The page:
Luciterra tends to perform for general audiences, often doing gigs within the East Vancouver art scene. They're more likely to share the stage with contact jugglers and burlesque performers than with raqs sharqi dancers. Performance is play, and tradition is not venerated.



"The world's becoming a fusion style anyway," Luciterra's Amber Eastman argues, noting that different cultures are increasingly interconnected, and that "it's kind of natural that our tastes will draw on things from different areas."

Most dancers seem comfortable with some fluidity between dance styles.

"There's a lot of confusion, and that's okay," said Sarita Mileta, instructor and owner of Bellydance Vancouver studio. "I don't believe things have to be categorized to death." 


Is this what a feminist looks like?



Luciterra also draws from feminist theory, but critics continually bring up the same question: can women who dress and move like that, really be feminists? 



Laura Albert said yes, "we can have beauty and we can have sensuality and sexuality and that is very much on our own terms."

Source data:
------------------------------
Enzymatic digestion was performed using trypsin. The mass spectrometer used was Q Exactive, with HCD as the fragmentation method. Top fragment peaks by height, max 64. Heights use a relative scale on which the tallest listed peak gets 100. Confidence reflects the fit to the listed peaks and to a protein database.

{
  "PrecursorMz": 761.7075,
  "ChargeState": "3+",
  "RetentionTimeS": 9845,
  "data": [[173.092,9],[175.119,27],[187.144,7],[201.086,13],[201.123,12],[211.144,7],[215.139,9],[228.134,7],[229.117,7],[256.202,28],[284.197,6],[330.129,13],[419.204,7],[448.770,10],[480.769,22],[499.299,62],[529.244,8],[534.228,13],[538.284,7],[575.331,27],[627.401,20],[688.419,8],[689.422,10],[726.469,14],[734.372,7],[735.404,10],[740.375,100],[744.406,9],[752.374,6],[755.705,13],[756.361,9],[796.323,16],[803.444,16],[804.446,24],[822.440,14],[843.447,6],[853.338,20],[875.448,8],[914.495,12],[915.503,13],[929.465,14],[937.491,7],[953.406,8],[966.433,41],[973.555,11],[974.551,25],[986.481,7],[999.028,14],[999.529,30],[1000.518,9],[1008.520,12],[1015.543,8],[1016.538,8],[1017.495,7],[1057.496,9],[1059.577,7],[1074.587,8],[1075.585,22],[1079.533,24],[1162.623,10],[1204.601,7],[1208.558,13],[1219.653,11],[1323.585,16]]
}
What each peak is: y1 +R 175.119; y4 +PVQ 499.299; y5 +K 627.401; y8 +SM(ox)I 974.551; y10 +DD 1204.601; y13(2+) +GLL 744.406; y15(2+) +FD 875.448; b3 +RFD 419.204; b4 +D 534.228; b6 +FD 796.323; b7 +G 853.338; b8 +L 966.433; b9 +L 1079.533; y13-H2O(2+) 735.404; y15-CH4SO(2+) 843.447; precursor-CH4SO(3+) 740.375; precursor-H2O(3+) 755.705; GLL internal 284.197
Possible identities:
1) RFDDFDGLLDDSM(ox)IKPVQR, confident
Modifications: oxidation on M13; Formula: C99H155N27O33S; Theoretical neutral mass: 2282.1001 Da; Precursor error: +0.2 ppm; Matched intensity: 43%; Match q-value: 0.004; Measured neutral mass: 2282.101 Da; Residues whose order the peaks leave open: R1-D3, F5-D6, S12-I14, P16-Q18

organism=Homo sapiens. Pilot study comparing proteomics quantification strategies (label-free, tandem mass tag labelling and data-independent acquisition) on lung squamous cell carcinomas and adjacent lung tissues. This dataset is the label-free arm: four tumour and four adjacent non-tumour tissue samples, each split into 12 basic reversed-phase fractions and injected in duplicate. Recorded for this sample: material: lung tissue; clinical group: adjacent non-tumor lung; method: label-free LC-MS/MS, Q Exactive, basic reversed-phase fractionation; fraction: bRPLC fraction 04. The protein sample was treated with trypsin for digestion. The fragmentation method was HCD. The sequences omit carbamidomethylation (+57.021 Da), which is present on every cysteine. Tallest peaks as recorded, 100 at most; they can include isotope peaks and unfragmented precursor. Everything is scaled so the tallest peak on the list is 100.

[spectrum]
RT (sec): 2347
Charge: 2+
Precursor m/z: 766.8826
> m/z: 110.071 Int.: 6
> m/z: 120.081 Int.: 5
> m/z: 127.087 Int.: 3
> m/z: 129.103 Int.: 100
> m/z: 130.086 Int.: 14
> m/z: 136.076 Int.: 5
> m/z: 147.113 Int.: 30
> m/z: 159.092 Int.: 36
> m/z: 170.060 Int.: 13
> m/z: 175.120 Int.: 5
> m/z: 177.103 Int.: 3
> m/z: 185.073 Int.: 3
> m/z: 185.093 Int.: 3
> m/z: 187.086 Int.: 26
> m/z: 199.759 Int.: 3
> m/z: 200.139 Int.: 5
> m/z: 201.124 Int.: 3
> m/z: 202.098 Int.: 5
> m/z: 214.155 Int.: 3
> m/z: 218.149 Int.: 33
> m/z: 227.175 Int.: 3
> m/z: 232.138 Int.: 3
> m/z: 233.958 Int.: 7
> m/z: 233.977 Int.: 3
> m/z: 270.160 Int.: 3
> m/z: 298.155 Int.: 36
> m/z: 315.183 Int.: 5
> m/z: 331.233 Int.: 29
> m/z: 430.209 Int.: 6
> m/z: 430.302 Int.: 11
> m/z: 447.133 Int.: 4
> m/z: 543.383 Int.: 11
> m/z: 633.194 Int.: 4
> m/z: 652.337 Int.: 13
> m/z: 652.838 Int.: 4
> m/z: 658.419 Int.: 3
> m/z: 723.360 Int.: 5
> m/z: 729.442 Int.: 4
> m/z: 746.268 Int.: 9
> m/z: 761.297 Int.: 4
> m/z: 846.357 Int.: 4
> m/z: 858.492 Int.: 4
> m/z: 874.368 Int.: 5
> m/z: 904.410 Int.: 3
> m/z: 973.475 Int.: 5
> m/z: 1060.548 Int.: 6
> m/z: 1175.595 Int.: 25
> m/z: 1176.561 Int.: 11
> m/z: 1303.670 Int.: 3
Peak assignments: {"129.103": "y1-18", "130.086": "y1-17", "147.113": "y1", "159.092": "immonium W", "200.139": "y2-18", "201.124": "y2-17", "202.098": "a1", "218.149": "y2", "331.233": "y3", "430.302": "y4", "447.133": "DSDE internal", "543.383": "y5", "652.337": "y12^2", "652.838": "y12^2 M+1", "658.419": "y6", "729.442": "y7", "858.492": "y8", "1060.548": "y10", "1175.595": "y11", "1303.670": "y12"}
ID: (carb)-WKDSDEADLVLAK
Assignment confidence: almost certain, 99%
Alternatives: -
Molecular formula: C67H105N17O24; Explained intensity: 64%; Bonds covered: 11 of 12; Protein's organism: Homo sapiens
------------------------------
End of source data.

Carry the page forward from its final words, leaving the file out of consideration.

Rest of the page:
Dr. Catherine Evans, a professor of Women's Studies at Simon Fraser University, agreed. 



"The idea that you can have sex positive portrayals where women are in a position of power and voluntarily displaying and exalting in the aesthetics of their sexuality are all to the good," she said. 


"I am very in favour of these changing codes of public morality and sexual display."



Evans explained that at the heart of this debate are colliding ideas of feminism. Mileta, who has been dancing since the 1970s, notes that sexually conservative feminists used to picket outside of her gigs, causing her to lose work.

Like belly dance, the definition of feminism has been challenged and reinterpreted with each generation. But many feminists now ascribe to sex positive ideas -- ideas that their audiences might not share. 



Eastman recalls one show Luciterra did outside their regular circuit. Some men catcalled the dancers and coaxed them closer. The women kept smiling and ignored the advances but still remember it as one of their most uncomfortable performances. 


On stage, the dancers communicate through looks and gestures. They've agreed to cut their performance short if it is no longer on their terms. 



Regardless of what others think, Luciterra leaves it all on the stage. 



"Different women's stories need to be told in different ways, and for us this dance form is one way of telling our story," said Eastman.  [Tyee]